On day 4 the group continue to explore Harlech Castle after paying a four pence admission fee. After breakfast they leave Harlech, heading towards Blaenau Ffestiniog at 9.30am.
Thursday 18th September 1890
Harlech to Ffestiniog and Betws y Coed
Up pretty early to have a look at the town of Harlech, which is not very attractive. The sea is about a mile distant in the hollow below the Castle. The Castle is very old and very pretty. It is supposed to have been built in 1286 by Edward the first on foundations of an even older building. In 1404 Owain Glyndwr got possession of the fortress in the time of Edward 4th. The Earl of Pembroke laid siege to the fortress when 6000 men were found killed at the entrance gates. This was the siege which is said to have produced that fine Welsh Melody “The March of the Men of Harlech”. The Castle again played its part during the Cromwellian Wars being the last fortress in Wales that held out for the King. There is a walk along the walls of the building with a magnificent outlook to Snowdon. Visitors are admitted to the Castle on payment of four pence each. The Castle is all covered with ivy which affords a fine covering for the numerous crows, jackdaws and other birds which infest the place. From the Castle hill we get a pretty view of the rainbow and return to an enjoyable breakfast and prepare for off.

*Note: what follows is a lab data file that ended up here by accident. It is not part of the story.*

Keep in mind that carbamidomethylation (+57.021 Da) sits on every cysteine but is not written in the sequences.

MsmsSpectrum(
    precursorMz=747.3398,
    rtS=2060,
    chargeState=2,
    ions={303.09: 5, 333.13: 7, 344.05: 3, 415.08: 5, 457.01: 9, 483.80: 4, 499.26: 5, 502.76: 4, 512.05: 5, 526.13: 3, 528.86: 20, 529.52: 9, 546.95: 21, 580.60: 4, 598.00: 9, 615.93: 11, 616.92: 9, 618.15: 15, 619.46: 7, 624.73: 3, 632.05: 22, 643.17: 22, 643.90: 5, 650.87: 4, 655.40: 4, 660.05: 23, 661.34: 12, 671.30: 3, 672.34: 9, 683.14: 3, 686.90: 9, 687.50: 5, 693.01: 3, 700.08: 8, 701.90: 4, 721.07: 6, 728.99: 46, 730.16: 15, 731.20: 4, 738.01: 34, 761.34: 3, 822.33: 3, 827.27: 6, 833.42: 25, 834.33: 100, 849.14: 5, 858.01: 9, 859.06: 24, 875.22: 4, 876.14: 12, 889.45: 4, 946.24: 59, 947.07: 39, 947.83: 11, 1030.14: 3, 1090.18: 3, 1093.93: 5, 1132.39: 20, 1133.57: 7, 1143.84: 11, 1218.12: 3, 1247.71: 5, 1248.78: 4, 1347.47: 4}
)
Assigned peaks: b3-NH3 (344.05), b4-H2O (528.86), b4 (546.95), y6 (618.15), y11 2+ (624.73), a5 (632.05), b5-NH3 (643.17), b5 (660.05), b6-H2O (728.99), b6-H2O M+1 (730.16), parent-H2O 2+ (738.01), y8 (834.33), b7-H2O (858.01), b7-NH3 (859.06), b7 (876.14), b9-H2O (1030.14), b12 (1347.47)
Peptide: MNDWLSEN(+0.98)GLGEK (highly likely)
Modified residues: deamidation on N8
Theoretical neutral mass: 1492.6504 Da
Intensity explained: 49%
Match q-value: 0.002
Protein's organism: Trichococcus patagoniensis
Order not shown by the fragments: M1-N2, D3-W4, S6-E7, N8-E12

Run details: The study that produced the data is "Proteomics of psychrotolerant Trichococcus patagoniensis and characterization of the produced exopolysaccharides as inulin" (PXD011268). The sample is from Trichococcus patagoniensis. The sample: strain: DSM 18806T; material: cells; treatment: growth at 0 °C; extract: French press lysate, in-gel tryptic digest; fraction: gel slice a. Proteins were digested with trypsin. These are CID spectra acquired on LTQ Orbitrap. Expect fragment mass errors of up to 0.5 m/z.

At 9.30 once more in the wagonette we started in a drizzling rain for Festiniog, 14 miles distant. We had not proceeded far before we came to a nice stretch of country where wild pigeons and hawks were pretty numerous. Beyond Harlech the bases of low hills are skirted with the flat track of Morfa Harlech. On the left, stretching to the sandy shore and across the bay is seen the coast from Port Madoc [Porthmadog] past Criccieth to Pwllheli and the Lleyn promontory. There is also a noble display of mountains including Llwyd Mawr, Moel Hebog, Snowdon Cynicht and Moelwyn. Soon the road descends to flat ground and is not interesting until we get about four miles from Harlech proceeding onward and we got into a narrow road or lane where a youth was driving half a dozen cows. We made various efforts to pass them and the cows kept running on. The more we tried, the faster they ran and eventually the youth was pumped out with running. This continued for about two miles when we stopped in order to let the youth get up with us, and to enable him to get before the cattle, in order to drive them into a field ahead of us. No doubt the youth came quicker that day than he had ever done before. If he only went back at the same speed his employer would have been surprised at his quickness.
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